Much of the research and study of the formation of Sierra Leone focuses almost exclusively on the role of the so-called Creoles, or descendants of ex-slaves from Europe, North America, Jamaica, and Africa living in the colony. In this book, Joseph J. Bangura cuts through this typical narrative surrounding the making of the British colony, and instead offers a fresh look at the role of the often overlooked indigenous Temne-speakers. Bangura explores, however, the socio-economic formation, establishment, and evolution of Freetown, from the perspective of different Temne-speaking groups, including market women, religious figures, and community leaders and the complex relationships developed in the process. Examining key issues, such as the politics of belonging, African agency, and the creation of national identities, Bangura offers an account of Sierra Leone that sheds new perspectives on the social history of the colony.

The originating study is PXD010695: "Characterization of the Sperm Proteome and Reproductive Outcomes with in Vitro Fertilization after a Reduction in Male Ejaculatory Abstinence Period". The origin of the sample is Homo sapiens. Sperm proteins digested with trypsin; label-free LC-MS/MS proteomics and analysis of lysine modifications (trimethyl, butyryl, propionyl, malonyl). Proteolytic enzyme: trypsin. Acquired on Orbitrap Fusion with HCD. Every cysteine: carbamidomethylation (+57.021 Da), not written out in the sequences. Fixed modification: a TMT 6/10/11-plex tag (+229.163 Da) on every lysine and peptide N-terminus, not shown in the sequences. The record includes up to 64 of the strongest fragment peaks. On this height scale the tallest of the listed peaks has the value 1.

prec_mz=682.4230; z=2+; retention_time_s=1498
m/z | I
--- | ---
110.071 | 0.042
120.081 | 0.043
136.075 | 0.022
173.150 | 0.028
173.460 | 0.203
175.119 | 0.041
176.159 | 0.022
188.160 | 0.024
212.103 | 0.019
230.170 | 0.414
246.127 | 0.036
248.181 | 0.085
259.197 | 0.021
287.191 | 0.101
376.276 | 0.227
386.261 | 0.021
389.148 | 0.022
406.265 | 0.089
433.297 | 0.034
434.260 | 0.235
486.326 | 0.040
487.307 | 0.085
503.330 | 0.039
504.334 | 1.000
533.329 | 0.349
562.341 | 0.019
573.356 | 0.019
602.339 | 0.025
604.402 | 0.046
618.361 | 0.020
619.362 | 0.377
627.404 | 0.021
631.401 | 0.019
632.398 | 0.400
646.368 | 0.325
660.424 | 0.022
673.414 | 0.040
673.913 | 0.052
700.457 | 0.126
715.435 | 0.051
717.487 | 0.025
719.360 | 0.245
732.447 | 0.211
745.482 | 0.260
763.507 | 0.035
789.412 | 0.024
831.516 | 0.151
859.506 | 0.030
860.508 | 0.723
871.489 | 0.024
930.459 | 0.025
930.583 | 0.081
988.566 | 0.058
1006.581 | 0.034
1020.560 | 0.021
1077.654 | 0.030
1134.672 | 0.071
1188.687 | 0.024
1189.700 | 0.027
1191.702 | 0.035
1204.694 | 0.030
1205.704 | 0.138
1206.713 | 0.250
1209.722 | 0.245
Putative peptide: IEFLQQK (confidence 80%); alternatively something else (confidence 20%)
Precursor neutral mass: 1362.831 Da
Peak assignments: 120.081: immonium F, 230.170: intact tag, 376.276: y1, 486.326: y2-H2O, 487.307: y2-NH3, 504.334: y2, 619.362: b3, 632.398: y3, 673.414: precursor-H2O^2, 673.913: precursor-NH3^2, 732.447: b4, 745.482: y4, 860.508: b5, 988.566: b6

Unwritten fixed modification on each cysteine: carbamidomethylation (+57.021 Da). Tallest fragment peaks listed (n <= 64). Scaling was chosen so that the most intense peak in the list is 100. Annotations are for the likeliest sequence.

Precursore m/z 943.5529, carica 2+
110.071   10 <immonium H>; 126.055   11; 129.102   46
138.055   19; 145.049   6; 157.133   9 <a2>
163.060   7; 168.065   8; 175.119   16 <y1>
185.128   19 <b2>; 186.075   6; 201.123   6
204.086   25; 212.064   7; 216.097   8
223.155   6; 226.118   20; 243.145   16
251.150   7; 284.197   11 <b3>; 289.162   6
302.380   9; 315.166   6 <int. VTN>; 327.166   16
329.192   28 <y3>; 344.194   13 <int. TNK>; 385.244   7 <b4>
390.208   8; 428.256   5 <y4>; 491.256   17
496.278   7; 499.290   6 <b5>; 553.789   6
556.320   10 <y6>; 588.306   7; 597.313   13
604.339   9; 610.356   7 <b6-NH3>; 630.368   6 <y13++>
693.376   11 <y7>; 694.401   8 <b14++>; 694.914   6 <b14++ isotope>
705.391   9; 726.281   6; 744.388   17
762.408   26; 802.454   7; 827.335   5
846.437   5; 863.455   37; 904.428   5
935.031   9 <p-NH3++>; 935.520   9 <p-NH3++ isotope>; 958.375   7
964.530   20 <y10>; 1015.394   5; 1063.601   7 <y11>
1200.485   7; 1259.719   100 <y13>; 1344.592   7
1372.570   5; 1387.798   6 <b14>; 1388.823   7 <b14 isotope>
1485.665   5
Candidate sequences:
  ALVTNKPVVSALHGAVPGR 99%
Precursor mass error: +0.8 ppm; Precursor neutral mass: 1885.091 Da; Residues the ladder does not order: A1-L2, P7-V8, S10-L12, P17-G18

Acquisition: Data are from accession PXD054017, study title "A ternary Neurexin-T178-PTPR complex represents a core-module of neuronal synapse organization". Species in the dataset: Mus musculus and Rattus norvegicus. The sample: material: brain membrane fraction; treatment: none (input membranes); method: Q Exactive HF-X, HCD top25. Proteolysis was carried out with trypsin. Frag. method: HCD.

|Publisher:||Cambridge University Press|
|Product dimensions:||6.22(w) x 9.25(h) x 0.63(d)|
About the Author
Joseph J. Bangura is an Associate Professor of History and Director of the African Studies Program at Kalamazoo College, Michigan. He holds a Ph.D. in African history from Dalhousie University, Canada and has published widely on the colonial history of Sierra Leone and Freetown.
Table of ContentsPart I. Historical Epistemology: 1. Introduction: rethinking history and Freetown historiography; 2. Frontiers of identity: the Creoles and the politics of belonging; Part II. Beyond the Colonial Sphinx: African Agency in the Making of the Colony: 3. Realpolitik and boundaries of power: the Temne in local administration; 4. Intergroup relations and genealogies of conflict: the Temne and Freetonian dichotomy; Part III. Ethnocentrism and New Frames of Popular Culture: 5. Temne cultural associations and popular representations; 6. Islamic triumphalism in a Christian colony: Temne Agency in the spread and Sierra Leonization of Islam; 7. From the margins to the center: the role of Temne market women traders; 8. Conclusion: nexus of microhistory: new perspective on the Colony's historical landscape; Bibliography; Index.